We will now give some account of the translations of the bible into the English language. There have been some who have affirmed that Adelme, Bishop of Sherburn, who lived in the beginning of the eighth century, translated the Psalms into the Saxon tongue. That however is uncertain, as some of the best historians make no mention of it; yet it is possible, as he was a man of great parts, and of great learning for those times, and said to be the first Englishman who wrote in the Latin language. About the same time, or a little after, Bede, commonly called the venerable Bede, translated some parts of the New Testament, some say the whole Bible, but that is not probable. Near 200 years later King Alfred translated the Psalms into the same language. In 1382 Wickliff finished his translation of the Bible, which is yet extant; that is to say, there are copies of it in some publick and private libraries. All these translations were made from the Vulgate. In the reign of Henry the eighth several editions of the Old and New Testaments were published in English; one of the most remarkable is that of William Tyndal in 1530. The translation of the New Testament was made from the original Greek, but probably the Old Testament either from the Latin of the Vulgate, or the Greek of the Septuagint. This was soon followed by the improvements of Coverdale and Mathews. By order of the king, Tonstal, Bishop of Durham, and Heath, Bishop of Rochester, made a new translation, which was published in 1541: but not pleasing Henry, was suppressed by authority. In the reign of King Edward the sixth, another translation was made, two editions of which were published, one in 1549, and the other in 1551. In the reign of Queen Elizabeth another translation was made, which, being revised by some of the most learned of the Bishops, went by the name of the Bishops’ Bible. This professed to be translated from the Hebrew of the Old Testament, and the Greek of the New, though in some instances, when there was a difference, it preferred the Septuagint to the Hebrew.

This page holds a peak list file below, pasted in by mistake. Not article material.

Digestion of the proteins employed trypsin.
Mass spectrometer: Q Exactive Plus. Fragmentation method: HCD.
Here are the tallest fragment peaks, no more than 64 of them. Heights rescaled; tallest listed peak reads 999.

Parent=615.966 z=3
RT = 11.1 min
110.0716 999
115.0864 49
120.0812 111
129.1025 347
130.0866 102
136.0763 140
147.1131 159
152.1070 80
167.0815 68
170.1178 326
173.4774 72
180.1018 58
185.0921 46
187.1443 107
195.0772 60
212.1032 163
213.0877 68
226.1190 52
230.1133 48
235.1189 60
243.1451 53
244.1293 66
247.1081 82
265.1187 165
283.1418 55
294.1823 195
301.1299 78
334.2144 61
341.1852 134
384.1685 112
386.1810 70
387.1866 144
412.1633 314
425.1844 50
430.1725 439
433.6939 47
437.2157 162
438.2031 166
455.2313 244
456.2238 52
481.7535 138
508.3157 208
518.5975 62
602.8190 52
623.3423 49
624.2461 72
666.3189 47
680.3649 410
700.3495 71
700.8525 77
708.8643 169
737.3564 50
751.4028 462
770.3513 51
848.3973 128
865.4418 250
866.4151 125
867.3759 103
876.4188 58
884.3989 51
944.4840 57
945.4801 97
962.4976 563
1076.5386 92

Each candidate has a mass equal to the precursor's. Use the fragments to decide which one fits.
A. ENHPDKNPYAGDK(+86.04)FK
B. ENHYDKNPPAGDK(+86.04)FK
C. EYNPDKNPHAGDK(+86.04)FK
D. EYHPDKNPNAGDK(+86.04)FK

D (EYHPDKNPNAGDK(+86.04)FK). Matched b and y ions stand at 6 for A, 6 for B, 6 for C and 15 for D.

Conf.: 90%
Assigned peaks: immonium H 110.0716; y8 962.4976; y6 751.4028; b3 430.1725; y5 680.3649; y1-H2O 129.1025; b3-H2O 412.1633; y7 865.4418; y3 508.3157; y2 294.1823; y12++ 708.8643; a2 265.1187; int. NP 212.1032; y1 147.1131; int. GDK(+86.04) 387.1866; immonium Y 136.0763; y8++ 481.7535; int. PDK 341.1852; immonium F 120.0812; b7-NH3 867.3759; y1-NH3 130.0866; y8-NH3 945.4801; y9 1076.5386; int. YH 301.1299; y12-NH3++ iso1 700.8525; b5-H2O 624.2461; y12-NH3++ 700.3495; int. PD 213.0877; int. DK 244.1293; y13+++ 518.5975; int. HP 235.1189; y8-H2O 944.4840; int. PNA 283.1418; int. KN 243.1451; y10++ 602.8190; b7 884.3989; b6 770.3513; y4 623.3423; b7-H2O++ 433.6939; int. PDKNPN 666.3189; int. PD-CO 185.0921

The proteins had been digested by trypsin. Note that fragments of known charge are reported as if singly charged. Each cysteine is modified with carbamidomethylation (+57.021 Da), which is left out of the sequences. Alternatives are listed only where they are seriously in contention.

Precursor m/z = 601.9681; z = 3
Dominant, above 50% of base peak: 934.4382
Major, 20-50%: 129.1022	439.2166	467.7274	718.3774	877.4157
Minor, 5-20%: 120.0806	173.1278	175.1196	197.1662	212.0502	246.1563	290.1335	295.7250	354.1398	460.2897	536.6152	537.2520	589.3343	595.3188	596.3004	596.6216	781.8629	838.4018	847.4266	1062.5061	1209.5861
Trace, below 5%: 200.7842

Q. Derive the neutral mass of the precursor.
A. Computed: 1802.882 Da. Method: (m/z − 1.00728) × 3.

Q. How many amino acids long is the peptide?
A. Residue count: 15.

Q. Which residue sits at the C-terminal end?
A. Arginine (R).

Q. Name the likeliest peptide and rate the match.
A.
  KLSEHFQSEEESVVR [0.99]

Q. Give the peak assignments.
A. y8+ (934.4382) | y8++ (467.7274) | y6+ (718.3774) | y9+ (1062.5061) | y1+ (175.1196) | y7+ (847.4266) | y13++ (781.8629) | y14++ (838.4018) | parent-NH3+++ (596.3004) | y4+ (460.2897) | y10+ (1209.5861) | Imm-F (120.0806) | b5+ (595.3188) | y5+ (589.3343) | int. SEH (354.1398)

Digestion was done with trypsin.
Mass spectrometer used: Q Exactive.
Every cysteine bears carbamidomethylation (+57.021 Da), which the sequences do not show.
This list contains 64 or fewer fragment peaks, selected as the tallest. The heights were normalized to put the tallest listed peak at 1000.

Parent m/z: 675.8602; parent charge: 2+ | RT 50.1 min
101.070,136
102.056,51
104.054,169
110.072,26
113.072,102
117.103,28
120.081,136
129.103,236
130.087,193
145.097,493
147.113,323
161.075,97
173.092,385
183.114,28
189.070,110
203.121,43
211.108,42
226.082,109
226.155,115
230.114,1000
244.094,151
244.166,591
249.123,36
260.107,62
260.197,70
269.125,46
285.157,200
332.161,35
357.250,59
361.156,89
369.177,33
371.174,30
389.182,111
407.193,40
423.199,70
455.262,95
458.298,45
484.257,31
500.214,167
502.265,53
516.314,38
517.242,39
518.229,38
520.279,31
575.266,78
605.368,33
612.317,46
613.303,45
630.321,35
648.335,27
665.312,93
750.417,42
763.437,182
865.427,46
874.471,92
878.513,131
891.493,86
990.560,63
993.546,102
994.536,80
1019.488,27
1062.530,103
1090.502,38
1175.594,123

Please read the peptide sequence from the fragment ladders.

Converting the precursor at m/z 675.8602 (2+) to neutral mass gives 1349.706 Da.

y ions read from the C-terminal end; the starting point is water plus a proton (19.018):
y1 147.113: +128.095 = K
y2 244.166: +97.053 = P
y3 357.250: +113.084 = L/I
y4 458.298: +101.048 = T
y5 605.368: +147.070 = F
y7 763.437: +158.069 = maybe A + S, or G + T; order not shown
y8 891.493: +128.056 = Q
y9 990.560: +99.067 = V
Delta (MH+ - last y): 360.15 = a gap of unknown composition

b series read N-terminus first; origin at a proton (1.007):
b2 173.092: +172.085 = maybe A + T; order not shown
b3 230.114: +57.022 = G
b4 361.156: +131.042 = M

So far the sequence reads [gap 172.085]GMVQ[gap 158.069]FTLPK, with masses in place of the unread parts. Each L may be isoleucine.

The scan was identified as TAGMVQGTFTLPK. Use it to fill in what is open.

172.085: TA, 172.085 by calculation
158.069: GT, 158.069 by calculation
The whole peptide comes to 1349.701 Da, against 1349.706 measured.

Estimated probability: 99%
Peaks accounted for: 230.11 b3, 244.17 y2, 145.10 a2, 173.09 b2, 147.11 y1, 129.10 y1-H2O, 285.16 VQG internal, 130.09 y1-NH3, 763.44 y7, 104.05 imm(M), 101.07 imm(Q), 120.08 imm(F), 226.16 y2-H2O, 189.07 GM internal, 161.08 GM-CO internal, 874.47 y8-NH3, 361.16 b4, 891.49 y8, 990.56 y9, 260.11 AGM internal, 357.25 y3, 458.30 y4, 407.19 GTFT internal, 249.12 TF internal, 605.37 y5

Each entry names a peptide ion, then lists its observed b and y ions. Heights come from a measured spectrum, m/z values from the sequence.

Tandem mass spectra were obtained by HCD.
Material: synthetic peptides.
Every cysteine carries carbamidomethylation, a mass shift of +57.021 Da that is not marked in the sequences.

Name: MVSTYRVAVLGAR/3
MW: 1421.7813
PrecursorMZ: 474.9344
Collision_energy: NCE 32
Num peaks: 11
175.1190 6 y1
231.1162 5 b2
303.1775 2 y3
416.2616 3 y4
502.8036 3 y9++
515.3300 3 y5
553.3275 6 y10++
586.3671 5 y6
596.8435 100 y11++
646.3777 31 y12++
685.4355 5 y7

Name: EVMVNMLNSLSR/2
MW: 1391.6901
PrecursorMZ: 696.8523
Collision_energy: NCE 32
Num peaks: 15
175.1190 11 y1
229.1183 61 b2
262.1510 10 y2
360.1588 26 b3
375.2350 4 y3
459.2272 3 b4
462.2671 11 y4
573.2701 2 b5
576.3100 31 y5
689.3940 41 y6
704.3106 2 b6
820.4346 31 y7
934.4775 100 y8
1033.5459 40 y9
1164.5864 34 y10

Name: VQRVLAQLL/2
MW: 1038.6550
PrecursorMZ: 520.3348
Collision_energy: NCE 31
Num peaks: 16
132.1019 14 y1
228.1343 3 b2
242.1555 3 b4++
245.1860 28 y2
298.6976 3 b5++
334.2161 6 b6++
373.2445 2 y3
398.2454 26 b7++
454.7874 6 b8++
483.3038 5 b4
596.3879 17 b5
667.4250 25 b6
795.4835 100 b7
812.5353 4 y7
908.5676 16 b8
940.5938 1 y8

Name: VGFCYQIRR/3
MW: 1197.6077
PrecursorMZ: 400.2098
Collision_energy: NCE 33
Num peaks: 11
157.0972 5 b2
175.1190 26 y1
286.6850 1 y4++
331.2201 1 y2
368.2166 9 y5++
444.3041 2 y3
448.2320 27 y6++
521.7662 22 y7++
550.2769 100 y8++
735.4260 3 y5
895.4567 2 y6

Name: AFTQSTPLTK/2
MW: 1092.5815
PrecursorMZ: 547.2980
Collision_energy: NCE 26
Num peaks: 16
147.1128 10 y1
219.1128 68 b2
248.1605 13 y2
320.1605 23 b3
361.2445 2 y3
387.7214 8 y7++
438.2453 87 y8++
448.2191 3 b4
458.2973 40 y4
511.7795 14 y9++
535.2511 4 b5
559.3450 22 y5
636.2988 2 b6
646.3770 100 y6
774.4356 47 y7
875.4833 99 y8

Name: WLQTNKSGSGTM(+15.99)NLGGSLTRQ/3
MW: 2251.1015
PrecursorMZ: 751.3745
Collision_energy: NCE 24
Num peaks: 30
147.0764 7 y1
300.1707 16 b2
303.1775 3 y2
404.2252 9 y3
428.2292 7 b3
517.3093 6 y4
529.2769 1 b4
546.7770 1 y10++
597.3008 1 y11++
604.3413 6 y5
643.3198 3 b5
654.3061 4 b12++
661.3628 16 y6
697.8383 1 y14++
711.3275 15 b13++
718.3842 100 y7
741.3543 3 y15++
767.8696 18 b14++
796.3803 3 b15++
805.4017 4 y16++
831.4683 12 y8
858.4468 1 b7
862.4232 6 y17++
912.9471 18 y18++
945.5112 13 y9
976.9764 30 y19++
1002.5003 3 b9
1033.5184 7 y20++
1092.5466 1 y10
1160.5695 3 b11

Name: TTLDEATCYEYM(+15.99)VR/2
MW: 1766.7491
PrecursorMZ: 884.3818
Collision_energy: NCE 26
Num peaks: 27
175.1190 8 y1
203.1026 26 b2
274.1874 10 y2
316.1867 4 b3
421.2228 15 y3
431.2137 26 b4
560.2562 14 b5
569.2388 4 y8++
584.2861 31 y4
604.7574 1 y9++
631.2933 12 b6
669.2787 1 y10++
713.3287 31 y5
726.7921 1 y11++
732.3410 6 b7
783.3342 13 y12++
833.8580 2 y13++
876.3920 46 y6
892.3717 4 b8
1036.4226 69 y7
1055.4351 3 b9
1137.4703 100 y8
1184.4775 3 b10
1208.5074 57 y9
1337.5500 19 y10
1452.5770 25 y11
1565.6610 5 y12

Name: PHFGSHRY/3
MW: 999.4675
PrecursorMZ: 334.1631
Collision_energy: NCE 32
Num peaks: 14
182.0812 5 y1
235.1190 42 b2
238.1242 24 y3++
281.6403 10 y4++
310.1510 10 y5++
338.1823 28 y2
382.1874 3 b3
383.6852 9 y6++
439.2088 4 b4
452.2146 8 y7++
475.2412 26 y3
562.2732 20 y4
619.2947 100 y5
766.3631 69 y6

This last circumstance, with some others, induced King James the first to select fifty-four persons, eminent in learning, and particularly well acquainted with the original languages in which the Old and New Testaments were written, to make a new translation of the whole Bible. In the year 1607, forty-seven of those persons, the other seven probably having died, assembled together, and arranged themselves into committees, to each of which a portion was given to translate. They were favoured not only with the best translations, but with the most accurate copies, and the various readings of the original text. After about three years assiduous labour, they severally completed the parts assigned them. They then met together, and while one read the translation newly formed, the rest had each a copy of the original text in his hand, or some one of the ancient versions, and when any difficulty occurred they stopped, till by common consultation it was determined what was most agreeable to the inspirited Original. This translation was first published A.D.1610, and is the one which has ever since that time printed by publick authority, and generally used in the British dominions. It may be added with safety, that it has been generally approved by men of learning and piety of all denominations, of which its having never been superseded by any other, for one hundred and eighty years, is a sufficient proof.
[*] Publishers other than Isaac Collins who later included “To the Reader” in their Bibles deleted this first paragraph and began with the sentence, “The Providence of God is particularly manifested in the preservation of the Holy Scriptures.”